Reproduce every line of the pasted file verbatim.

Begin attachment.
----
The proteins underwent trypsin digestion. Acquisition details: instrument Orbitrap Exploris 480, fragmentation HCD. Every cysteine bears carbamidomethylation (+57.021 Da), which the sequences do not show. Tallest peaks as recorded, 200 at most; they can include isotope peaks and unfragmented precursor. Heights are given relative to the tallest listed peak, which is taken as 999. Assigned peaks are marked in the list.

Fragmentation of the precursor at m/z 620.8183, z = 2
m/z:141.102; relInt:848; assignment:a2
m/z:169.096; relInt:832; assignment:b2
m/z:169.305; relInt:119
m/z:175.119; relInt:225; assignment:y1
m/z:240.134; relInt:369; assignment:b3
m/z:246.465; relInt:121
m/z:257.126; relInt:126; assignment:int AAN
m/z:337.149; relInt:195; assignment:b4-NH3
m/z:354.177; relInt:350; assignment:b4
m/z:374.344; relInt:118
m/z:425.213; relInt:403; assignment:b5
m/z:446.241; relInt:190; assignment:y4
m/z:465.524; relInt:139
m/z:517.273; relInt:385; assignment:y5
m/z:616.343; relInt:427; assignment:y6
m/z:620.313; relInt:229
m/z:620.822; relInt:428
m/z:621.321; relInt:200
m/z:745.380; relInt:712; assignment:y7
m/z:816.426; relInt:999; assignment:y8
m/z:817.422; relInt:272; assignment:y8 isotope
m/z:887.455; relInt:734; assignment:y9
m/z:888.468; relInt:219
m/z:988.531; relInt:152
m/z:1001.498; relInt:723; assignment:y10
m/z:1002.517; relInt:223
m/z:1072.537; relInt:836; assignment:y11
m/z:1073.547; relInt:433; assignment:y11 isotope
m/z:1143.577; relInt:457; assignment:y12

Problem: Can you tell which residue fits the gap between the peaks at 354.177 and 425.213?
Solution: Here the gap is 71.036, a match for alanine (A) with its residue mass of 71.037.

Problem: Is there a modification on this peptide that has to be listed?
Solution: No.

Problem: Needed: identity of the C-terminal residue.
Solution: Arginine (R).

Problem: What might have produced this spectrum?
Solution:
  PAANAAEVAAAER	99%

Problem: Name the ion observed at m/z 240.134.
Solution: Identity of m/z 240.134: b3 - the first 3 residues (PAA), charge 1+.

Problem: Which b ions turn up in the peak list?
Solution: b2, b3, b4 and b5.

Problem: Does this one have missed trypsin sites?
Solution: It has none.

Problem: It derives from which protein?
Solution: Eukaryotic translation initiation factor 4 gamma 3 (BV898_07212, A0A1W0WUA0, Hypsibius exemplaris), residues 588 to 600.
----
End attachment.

The proteins underwent trypsin digestion. Acquisition details: instrument Orbitrap Exploris 480, fragmentation HCD. Every cysteine bears carbamidomethylation (+57.021 Da), which the sequences do not show. Tallest peaks as recorded, 200 at most; they can include isotope peaks and unfragmented precursor. Heights are given relative to the tallest listed peak, which is taken as 999. Assigned peaks are marked in the list.

Fragmentation of the precursor at m/z 620.8183, z = 2
m/z:141.102; relInt:848; assignment:a2
m/z:169.096; relInt:832; assignment:b2
m/z:169.305; relInt:119
m/z:175.119; relInt:225; assignment:y1
m/z:240.134; relInt:369; assignment:b3
m/z:246.465; relInt:121
m/z:257.126; relInt:126; assignment:int AAN
m/z:337.149; relInt:195; assignment:b4-NH3
m/z:354.177; relInt:350; assignment:b4
m/z:374.344; relInt:118
m/z:425.213; relInt:403; assignment:b5
m/z:446.241; relInt:190; assignment:y4
m/z:465.524; relInt:139
m/z:517.273; relInt:385; assignment:y5
m/z:616.343; relInt:427; assignment:y6
m/z:620.313; relInt:229
m/z:620.822; relInt:428
m/z:621.321; relInt:200
m/z:745.380; relInt:712; assignment:y7
m/z:816.426; relInt:999; assignment:y8
m/z:817.422; relInt:272; assignment:y8 isotope
m/z:887.455; relInt:734; assignment:y9
m/z:888.468; relInt:219
m/z:988.531; relInt:152
m/z:1001.498; relInt:723; assignment:y10
m/z:1002.517; relInt:223
m/z:1072.537; relInt:836; assignment:y11
m/z:1073.547; relInt:433; assignment:y11 isotope
m/z:1143.577; relInt:457; assignment:y12

Problem: Can you tell which residue fits the gap between the peaks at 354.177 and 425.213?
Solution: Here the gap is 71.036, a match for alanine (A) with its residue mass of 71.037.

Problem: Is there a modification on this peptide that has to be listed?
Solution: No.

Problem: Needed: identity of the C-terminal residue.
Solution: Arginine (R).

Problem: What might have produced this spectrum?
Solution:
  PAANAAEVAAAER	99%

Problem: Name the ion observed at m/z 240.134.
Solution: Identity of m/z 240.134: b3 - the first 3 residues (PAA), charge 1+.

Problem: Which b ions turn up in the peak list?
Solution: b2, b3, b4 and b5.

Problem: Does this one have missed trypsin sites?
Solution: It has none.

Problem: It derives from which protein?
Solution: Eukaryotic translation initiation factor 4 gamma 3 (BV898_07212, A0A1W0WUA0, Hypsibius exemplaris), residues 588 to 600.